Date of Conferral



Doctor of Nursing Practice (DNP)




Eric S. Anderson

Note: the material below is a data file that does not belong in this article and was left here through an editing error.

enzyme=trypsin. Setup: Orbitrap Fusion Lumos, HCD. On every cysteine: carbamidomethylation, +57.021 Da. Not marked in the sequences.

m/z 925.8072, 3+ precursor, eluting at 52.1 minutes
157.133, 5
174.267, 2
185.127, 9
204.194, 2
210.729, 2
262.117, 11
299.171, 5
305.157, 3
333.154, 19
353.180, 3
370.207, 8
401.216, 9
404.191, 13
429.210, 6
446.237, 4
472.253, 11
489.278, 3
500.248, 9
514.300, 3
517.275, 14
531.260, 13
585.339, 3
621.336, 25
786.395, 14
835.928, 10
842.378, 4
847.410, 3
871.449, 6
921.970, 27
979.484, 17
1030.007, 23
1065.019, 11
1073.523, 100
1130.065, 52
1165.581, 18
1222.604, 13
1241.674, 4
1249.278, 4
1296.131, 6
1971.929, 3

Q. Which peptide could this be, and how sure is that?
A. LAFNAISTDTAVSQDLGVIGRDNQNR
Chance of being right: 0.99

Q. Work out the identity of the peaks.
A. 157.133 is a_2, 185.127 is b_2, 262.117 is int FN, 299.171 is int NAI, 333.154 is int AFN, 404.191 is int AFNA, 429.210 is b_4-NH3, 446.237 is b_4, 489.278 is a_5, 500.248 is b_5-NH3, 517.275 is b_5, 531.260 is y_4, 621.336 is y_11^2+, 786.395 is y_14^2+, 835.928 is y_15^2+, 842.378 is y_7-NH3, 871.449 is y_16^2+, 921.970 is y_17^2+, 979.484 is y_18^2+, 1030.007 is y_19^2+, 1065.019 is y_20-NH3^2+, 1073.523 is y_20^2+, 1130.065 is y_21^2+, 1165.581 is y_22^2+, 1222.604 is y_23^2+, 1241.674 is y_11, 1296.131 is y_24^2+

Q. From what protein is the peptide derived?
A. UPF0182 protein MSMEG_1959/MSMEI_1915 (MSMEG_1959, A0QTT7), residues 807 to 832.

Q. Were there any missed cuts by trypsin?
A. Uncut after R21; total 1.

Methicillin-resistant Staphylococcus aureus (MRSA), drug-resistant bacterial infection, is a pressing global health care issue that decreases patients’ quality of life and places a high burden on health care delivery systems. The purpose of this quality improvement evaluation project was to evaluate an infection prevention management program derived from evidence-based research to decrease the incidence of MRSA in peripherally inserted intravenous catheters (PIVs) in acute care settings through the utilization of the Biopatch disc. The practice-focused question addressed whether the use the Biopatch disc over a 6-month period in acute care would coincide with a reduction of the incidence of MRSA infection in PIVs. The number of MRSA infections at the hospital project site during a 30-day pre-implementation period was compared to those during 2 post-implementation phases of Biopatch disc usage. Deming’s model for continuous quality improvement served as the conceptual framework. Data were analyzed using the Fisher’s exact test. The plan, do, study, and act phases of Deming’s model were used in a rapid-cycle format during the evaluation, which allowed for changes in protocol as feedback was gathered. Results suggest that the Biopatch disc could possibly decrease the incidence of MRSA in PIVs when utilized according to organizational protocols. Infection prevention, quality improvement, and risk management teams should be able to collaborate and develop local and regional surveillance programs based on use of the Biopatch. This project had the potential to effect positive social change by improving the quality of life and safety of patients in acute care setting, and by reducing costs of healthcare overall so as to promote broader access to quality healthcare across populations.